The feeling of being lost, of the unknown, is an inevitable one but also one we avoid. Being lost goes against our primal instinct of survival – if some things are uncertain than survival is uncertain too; or so we would believe. New York Times best-selling author Dr. Mercola writes, “Anxiety is a natural, normal response to potential threats, which puts your body into a heightened state of awareness.” The problem is that the feeling of general uncertainty alone isn’t a threat, yet we perceive it to be one. Dr. Eliot D. Cohen says we have a, “demand for certainty in a world that is always tentative and uncertain,” and that this demand is where a lot of problems arise.

We are exceptional at problem solving, yet when we are lost we panic and forget this. The trick is to accept this panic as a signal that something may be wrong and unsafe, but not a conclusion that things are definitely that way.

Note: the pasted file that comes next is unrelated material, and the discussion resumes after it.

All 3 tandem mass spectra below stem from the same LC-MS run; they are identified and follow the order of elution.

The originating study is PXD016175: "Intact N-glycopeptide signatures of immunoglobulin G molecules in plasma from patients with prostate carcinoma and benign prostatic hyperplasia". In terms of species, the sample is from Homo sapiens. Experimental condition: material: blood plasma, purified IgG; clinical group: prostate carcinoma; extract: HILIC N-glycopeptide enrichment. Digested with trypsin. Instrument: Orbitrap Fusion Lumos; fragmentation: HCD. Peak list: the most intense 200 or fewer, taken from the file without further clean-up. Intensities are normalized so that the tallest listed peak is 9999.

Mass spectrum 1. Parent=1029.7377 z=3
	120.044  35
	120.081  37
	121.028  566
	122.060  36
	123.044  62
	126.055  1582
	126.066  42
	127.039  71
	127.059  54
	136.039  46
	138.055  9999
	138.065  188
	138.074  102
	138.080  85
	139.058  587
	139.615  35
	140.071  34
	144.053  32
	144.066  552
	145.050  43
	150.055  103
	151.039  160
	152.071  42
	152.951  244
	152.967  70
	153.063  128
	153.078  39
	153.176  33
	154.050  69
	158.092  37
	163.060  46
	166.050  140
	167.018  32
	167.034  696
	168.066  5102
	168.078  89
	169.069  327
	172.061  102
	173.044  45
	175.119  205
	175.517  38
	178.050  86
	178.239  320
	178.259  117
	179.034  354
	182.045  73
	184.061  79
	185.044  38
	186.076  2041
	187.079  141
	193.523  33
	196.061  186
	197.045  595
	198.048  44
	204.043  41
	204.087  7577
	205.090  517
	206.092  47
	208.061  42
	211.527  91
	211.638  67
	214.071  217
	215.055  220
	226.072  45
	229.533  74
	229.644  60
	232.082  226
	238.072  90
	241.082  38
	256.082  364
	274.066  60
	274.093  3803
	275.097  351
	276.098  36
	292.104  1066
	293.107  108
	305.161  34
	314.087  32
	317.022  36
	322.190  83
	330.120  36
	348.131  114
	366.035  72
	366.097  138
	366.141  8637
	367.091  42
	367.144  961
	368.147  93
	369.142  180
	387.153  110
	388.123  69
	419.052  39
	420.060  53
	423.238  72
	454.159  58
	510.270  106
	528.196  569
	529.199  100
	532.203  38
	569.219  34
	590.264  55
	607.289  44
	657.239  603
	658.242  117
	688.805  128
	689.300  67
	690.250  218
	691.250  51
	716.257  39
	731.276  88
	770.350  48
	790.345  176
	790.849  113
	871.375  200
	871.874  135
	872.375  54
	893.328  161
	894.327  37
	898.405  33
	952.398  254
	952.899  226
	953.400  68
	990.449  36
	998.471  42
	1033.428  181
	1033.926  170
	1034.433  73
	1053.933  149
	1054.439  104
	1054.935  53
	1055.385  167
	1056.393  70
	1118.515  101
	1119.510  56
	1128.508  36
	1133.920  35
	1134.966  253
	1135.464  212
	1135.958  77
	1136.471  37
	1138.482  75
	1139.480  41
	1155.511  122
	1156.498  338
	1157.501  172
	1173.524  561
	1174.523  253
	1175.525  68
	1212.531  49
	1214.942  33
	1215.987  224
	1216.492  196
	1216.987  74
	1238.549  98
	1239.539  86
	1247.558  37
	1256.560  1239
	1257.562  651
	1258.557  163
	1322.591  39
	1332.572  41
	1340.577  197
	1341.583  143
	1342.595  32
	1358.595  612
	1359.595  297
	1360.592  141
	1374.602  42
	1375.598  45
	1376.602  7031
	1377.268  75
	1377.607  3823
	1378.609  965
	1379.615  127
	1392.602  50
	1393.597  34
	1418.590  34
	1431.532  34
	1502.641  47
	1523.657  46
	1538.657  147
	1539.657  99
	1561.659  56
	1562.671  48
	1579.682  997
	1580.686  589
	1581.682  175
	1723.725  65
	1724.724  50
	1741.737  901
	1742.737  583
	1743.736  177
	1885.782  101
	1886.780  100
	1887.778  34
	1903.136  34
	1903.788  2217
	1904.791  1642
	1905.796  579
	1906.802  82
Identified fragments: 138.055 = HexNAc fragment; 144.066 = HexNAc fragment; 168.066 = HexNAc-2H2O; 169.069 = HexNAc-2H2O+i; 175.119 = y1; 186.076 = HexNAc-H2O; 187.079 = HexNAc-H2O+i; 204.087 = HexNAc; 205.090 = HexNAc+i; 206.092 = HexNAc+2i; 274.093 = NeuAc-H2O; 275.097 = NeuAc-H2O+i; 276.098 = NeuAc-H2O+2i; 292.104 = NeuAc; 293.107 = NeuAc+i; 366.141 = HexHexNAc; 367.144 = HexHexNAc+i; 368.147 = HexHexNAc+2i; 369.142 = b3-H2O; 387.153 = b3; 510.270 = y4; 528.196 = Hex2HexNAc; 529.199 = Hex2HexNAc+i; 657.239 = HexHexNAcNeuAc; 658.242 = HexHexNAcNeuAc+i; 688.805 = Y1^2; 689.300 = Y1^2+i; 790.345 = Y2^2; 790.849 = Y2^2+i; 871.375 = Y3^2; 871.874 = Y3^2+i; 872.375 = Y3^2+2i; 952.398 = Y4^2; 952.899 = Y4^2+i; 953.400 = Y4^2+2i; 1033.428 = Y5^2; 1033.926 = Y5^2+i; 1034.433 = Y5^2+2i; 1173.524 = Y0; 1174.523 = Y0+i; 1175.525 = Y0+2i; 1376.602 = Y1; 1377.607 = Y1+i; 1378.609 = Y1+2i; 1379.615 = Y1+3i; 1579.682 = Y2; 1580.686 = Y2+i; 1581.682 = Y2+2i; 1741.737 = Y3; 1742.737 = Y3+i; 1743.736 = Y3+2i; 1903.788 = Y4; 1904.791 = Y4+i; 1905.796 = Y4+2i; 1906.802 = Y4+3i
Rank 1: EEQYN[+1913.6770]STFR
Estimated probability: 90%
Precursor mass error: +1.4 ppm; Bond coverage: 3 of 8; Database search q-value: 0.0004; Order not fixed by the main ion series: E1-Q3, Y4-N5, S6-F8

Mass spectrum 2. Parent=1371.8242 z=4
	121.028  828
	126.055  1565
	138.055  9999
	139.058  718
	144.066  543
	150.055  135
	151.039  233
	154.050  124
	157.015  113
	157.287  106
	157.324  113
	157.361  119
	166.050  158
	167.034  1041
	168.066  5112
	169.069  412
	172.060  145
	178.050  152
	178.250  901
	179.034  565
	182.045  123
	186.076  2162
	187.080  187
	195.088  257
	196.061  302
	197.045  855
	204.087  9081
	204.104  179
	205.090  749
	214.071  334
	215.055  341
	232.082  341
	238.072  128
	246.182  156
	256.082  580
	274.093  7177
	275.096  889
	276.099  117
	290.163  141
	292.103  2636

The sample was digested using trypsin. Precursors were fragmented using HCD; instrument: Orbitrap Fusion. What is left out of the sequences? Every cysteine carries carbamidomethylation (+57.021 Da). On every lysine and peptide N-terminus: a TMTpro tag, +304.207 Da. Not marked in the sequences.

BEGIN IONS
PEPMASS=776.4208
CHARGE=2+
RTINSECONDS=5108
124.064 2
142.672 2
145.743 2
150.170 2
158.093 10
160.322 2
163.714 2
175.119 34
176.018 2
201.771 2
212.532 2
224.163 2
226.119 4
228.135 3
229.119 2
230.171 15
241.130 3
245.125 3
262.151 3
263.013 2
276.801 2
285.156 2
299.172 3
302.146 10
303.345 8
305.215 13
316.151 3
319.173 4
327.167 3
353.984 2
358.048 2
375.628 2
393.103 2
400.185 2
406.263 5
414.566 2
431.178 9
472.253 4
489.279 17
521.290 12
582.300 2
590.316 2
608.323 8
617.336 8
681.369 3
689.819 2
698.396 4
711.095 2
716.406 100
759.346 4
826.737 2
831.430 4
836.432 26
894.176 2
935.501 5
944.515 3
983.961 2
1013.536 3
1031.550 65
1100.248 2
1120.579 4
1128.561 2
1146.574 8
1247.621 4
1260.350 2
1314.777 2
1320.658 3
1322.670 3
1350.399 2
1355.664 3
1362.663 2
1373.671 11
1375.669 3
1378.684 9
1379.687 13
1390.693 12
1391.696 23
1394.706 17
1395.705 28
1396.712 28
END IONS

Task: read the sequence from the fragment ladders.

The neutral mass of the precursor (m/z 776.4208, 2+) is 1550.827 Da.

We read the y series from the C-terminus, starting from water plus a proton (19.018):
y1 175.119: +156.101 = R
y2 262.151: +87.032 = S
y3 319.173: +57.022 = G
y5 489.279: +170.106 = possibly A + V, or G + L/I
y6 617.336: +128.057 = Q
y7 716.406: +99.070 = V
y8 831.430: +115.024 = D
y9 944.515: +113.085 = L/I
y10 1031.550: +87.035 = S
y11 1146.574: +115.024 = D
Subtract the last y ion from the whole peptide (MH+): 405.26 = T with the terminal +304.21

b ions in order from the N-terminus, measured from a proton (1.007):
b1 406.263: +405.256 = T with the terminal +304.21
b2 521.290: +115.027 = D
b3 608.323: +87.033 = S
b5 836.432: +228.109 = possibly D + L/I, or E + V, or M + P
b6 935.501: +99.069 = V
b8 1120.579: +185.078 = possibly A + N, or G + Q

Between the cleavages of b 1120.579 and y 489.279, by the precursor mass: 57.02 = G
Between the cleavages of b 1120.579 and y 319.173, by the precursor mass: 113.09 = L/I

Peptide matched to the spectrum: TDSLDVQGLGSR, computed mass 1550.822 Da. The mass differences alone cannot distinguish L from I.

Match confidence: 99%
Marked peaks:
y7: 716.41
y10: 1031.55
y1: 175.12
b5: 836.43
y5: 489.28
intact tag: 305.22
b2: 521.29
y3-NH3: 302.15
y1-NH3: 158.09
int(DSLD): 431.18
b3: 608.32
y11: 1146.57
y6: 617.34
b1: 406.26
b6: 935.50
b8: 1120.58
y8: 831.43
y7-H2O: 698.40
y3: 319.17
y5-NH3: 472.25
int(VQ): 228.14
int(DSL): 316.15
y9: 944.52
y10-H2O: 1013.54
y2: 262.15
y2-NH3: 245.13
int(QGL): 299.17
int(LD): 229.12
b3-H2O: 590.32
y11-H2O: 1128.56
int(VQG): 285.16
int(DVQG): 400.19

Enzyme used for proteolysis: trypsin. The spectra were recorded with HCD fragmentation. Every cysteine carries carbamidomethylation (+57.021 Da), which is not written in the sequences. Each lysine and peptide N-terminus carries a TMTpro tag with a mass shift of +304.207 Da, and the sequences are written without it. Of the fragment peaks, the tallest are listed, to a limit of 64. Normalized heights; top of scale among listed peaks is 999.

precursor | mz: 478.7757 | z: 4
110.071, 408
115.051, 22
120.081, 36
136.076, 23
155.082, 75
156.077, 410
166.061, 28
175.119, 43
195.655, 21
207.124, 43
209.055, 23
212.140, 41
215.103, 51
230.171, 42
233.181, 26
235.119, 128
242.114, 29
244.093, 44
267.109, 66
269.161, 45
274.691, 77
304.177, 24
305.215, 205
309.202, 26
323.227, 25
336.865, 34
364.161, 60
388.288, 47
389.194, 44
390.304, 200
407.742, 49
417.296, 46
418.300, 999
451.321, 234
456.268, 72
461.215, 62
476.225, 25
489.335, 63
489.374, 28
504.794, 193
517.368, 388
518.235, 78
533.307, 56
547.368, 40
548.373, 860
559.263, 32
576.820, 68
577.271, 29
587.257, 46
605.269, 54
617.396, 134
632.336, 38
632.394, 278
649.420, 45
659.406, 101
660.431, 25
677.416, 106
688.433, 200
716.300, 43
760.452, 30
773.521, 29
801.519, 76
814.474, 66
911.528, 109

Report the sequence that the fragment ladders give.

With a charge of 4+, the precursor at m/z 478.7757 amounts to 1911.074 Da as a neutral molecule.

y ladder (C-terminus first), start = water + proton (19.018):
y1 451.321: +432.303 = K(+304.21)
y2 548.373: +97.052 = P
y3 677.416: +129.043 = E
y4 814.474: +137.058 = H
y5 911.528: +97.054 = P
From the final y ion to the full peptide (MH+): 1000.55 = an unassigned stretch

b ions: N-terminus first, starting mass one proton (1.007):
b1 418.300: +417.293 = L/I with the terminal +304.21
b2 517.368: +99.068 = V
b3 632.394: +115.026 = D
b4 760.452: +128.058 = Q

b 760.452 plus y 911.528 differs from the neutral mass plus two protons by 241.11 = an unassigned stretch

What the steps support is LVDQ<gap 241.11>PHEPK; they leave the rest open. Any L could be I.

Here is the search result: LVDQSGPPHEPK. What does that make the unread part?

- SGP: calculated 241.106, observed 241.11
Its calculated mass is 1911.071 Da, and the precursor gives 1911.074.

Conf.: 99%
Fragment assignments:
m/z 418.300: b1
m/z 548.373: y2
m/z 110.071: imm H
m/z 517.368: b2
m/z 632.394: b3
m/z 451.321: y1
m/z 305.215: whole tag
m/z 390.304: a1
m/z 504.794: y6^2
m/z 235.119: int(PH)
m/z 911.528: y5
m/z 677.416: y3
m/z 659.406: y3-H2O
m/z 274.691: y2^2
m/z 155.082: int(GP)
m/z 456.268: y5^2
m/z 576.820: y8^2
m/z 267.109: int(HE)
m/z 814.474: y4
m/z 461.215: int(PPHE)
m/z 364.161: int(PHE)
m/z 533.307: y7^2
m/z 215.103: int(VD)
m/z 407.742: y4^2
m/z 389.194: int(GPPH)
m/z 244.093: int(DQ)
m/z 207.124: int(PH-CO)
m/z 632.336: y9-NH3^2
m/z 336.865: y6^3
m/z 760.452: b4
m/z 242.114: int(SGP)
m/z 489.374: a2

It seems there is a point on every one of The Peakbaggers summit attempts where we feel lost. A few months ago, on our second summit attempt of Ishpatina Ridge, things got pretty tense.  In the dense backcountry we had lost the barely visible trail.  We were 9km from the car and the terrain was wet and uneven. We were repeatedly checking our GPS just to make sure we were on the right path, and once we had come off the path things got worse. Everyone was frustrated, tensions were high, and our confidence was dwindling. I took a deep-breath, calmed my nerves, and focused on what I knew – we weren’t on the trail but were heading in the right direction, if we kept the lake on our right we’d eventually reach camp, we’re wet but we can easily dry our clothes. I tried to instil some of this confidence on the rest of the team by encouragingly shouting, “If we keep moving this way, we will intersect with the path!” And eventually, to our extreme delight, we did.